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J. Will Jones Elementary is 101 years old, the only public elementary left in Midtown, and before they shut it down, you should know that it's a pretty good school and one that defies most notions you might hold about what's needed to improve education.
Five years ago, it was pretty lousy, ranked "academically unacceptable." Then its teachers, students and principal clawed their way up from the academic dungeon to gain the school's present Texas Education Agency status of "recognized." They expanded their small fine arts magnet to include new media; they have an in-house TV station; and they have piqued kids' interest by working on their literacy with teleprompters.
On last year's Texas Assessment of Knowledge and Skills, its students ranked in the 90th percentile in reading, 89th in math, 77th in science and an amazing 95th percentile in writing. The number of its disciplinary actions plummeted from a high of 84 in 2003-2004 to seven in 2005-2006. Principal Brian Flores believes J. Will Jones will make the exemplary rating for 2008-2009.
This was accomplished with a 300-member student body that is 100 percent Title I (free lunches) and one that this year, Flores says, has 27 kids living at the Salvation Army, 17 at another local shelter and 40 living with other local families (not their own) who are also considered homeless. Forty-one percent African-American and 56 percent Hispanic, the school has bilingual classes and is a magnet for fine arts/media literacy.
It has a SPARK park next to it and bright halls in its own building. But the last renovation J. Will Jones saw was decades ago, and there are vast portions of the building unused; the upper-level classes at the pre-K-to-fifth grade facility are all in T-shacks.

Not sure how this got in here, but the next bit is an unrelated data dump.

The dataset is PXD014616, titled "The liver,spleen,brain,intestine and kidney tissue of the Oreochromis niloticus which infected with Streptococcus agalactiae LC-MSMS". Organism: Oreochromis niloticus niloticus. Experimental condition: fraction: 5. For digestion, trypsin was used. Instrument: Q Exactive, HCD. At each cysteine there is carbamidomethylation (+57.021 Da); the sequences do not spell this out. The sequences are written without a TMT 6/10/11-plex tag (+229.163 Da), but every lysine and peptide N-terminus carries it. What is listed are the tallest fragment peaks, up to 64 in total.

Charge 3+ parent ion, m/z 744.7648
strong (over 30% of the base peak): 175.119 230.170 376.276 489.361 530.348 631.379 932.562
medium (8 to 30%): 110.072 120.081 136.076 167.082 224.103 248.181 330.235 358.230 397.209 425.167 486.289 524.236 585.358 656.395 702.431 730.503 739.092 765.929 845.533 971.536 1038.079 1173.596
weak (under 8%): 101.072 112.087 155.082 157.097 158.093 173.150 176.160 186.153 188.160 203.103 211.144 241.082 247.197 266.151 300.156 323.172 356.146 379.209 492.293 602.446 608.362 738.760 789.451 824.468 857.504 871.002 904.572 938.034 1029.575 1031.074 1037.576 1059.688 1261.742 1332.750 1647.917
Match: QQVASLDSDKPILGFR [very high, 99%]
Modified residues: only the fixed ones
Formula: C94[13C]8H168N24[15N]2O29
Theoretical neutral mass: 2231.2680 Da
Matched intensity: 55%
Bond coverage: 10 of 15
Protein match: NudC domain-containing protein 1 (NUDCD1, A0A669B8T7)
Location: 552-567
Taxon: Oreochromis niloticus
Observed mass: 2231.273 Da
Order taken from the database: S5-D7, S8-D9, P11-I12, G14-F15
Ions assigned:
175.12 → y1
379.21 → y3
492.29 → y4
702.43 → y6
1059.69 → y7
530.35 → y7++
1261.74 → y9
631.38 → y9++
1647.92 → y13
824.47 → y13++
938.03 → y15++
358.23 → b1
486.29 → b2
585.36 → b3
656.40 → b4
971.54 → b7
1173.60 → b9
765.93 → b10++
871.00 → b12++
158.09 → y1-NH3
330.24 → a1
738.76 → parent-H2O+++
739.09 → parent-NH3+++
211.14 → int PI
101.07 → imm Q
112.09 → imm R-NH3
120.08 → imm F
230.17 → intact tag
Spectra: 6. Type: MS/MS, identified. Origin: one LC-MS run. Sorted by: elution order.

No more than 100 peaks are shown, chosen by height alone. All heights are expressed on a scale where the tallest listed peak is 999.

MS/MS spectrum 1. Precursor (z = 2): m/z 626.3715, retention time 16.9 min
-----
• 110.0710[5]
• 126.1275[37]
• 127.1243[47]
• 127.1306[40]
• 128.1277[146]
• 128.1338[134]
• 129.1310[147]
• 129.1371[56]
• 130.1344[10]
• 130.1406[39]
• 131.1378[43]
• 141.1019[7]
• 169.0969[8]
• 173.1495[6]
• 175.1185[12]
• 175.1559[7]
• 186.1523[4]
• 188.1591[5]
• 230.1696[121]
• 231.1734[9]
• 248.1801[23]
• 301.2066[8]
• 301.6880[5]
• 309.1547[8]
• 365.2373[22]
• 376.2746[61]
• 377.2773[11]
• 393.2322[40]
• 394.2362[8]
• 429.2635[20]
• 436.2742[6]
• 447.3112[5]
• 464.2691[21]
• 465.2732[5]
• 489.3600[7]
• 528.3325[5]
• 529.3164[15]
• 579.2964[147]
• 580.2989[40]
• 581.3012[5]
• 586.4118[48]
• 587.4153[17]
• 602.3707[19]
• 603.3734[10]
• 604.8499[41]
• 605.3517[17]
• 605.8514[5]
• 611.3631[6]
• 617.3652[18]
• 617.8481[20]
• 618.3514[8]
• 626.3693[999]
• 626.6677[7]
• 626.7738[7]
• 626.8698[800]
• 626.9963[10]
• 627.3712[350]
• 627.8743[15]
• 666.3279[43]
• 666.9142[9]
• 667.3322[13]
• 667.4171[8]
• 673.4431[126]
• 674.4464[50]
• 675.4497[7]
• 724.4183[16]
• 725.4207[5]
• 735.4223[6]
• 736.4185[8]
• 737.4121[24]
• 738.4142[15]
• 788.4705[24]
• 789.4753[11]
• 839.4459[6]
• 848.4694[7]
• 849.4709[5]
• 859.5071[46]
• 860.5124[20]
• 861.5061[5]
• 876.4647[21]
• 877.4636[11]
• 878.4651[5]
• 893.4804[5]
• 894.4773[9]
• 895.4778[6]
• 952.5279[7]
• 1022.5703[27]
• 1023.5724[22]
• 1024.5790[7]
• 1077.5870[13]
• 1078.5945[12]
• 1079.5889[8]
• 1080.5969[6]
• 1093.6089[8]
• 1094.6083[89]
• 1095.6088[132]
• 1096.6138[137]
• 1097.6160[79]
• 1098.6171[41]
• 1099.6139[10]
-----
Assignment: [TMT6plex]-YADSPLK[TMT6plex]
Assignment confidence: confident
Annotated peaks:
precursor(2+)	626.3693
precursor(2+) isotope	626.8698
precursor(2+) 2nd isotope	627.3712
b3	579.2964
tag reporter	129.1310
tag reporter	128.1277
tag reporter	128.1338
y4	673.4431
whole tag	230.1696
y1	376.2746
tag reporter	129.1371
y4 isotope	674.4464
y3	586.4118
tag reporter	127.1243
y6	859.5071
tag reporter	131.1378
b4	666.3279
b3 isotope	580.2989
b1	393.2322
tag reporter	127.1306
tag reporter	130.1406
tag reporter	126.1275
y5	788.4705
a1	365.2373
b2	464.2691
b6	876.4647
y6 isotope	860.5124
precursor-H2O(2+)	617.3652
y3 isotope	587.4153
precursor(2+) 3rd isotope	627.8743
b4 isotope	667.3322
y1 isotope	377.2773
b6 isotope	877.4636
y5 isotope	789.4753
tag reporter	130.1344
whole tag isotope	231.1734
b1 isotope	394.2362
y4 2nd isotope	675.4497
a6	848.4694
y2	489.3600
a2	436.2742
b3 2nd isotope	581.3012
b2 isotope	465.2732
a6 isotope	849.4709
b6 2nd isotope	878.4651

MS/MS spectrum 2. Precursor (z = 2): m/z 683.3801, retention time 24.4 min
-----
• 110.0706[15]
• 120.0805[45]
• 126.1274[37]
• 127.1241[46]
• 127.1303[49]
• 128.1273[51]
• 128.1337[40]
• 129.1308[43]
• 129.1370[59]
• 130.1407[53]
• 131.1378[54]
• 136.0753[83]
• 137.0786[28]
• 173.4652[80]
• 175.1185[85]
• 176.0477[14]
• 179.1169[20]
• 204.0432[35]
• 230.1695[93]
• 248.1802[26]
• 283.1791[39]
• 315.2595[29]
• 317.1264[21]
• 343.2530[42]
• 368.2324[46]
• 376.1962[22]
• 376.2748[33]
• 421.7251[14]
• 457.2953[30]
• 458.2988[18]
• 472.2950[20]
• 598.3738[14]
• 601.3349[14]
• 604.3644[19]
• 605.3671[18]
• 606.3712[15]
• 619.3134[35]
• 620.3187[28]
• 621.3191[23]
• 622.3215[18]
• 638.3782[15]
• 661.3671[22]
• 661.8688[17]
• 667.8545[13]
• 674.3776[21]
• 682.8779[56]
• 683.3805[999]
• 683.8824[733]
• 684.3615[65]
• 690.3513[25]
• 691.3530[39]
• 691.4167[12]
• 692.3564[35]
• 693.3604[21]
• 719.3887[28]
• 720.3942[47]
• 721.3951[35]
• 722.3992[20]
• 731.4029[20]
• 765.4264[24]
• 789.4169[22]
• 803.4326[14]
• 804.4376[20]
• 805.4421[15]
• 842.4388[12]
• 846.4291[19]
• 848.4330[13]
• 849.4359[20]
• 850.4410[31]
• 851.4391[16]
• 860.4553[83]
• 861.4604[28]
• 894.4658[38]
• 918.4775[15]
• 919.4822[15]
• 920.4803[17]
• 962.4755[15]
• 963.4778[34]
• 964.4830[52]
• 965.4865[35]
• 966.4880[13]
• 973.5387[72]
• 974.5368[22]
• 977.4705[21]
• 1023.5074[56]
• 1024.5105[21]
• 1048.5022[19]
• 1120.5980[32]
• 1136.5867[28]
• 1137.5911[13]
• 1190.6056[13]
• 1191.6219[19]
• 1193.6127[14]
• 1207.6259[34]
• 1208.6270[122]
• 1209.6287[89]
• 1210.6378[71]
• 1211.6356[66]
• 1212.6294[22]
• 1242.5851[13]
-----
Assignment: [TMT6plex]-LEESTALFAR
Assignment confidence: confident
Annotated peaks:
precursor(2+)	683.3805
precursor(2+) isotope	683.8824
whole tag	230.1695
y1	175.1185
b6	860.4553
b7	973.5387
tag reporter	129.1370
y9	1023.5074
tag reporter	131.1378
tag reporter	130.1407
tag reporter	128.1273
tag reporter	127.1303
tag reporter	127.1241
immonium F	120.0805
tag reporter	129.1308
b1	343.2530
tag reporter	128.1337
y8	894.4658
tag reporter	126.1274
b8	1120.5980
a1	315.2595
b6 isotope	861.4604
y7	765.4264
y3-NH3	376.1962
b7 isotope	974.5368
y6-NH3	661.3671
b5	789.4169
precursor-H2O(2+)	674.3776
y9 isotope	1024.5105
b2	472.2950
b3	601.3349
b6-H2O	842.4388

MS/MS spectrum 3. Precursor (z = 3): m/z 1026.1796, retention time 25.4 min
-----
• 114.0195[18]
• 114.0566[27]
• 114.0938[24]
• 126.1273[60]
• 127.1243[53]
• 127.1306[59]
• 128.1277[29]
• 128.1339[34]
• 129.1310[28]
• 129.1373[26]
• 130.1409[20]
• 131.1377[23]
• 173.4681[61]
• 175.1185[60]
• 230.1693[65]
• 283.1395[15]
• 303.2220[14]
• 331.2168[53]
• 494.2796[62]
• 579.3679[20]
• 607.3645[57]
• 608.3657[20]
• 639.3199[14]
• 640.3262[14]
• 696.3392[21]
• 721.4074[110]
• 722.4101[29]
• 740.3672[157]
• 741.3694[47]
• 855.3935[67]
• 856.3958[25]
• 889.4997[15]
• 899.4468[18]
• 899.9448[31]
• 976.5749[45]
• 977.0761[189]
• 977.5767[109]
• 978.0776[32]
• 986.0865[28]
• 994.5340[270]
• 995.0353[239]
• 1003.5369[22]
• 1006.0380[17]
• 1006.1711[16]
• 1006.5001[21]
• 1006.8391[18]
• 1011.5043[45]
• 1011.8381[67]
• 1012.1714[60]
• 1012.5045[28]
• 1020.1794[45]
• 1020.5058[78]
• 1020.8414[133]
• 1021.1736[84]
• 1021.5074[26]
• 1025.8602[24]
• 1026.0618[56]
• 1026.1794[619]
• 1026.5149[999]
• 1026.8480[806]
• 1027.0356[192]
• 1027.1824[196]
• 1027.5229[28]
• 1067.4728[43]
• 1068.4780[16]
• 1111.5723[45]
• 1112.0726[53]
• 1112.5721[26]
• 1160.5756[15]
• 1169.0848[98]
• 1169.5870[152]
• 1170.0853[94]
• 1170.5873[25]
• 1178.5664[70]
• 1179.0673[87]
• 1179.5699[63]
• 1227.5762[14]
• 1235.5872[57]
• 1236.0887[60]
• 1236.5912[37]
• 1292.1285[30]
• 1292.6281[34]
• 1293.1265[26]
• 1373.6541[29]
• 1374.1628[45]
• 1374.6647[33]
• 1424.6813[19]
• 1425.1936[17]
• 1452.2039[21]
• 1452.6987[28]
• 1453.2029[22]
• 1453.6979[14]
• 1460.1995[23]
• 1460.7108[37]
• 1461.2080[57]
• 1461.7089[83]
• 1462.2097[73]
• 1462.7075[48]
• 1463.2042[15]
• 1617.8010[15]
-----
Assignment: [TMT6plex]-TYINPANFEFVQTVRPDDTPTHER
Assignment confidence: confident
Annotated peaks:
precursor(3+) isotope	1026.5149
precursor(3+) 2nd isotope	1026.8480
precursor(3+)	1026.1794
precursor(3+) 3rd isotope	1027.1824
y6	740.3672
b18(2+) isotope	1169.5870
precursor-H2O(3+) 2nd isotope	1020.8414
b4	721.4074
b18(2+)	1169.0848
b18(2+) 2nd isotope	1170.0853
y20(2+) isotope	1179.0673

The success, the energy, mean little when it comes to economics. As Superintendent Abe Saavedra explains, the enrollment at Jones has dropped considerably. So it will be closed at the end of this school year and its students rezoned to nearby Blackshear Elementary. Early-college high school classes now housed in temporary buildings on the Houston Community College campus will move into the discarded elementary.
Located on the other side of the Highway 288/59 bridge, Blackshear has a predominantly African-American student body. Last year it was rated "academically unacceptable." It has no bilingual program, but if there is a big enough influx of students needing Spanish language services, it will by law offer one.
With about 275 students, it actually has a smaller student body than Jones.
No one seems to know whether the fine arts/media literacy program will survive the transfer. All of the staff — teachers, support personnel and the principal — will have to reapply for new jobs. Many parents have said they're not going to Blackshear, although whether that threat will be acted upon can't be known. Obviously these are people with little leverage with the district.
How else to explain why such a successful experiment as this is being shuttered and its students moved to one of the worst schools in the district, one that some of the J. Will Jones folk refer to as "that prison school"?
Meanwhile, in the Sunnyside area of Houston, a somewhat similar drama is being played out. Carnegie Vanguard High, a school for nothing but gifted and talented students, was supposed to get a new building thanks to the latest successful bond election.
Instead, Saavedra has proposed relocating the 400-student Carnegie from its decaying building on Scott Street, to share a campus with the 1,000 students at Worthing High School in two years. By doing this, and if he can corral $4 to $6 million more in funds, Saavedra plans to give both schools new separate academic buildings with independent administrations; they would share a library, cafeteria, auditorium and gym. Worthing, which was supposed to only get a $17.1 million renovation after the bond issue, likes the step up in circumstances.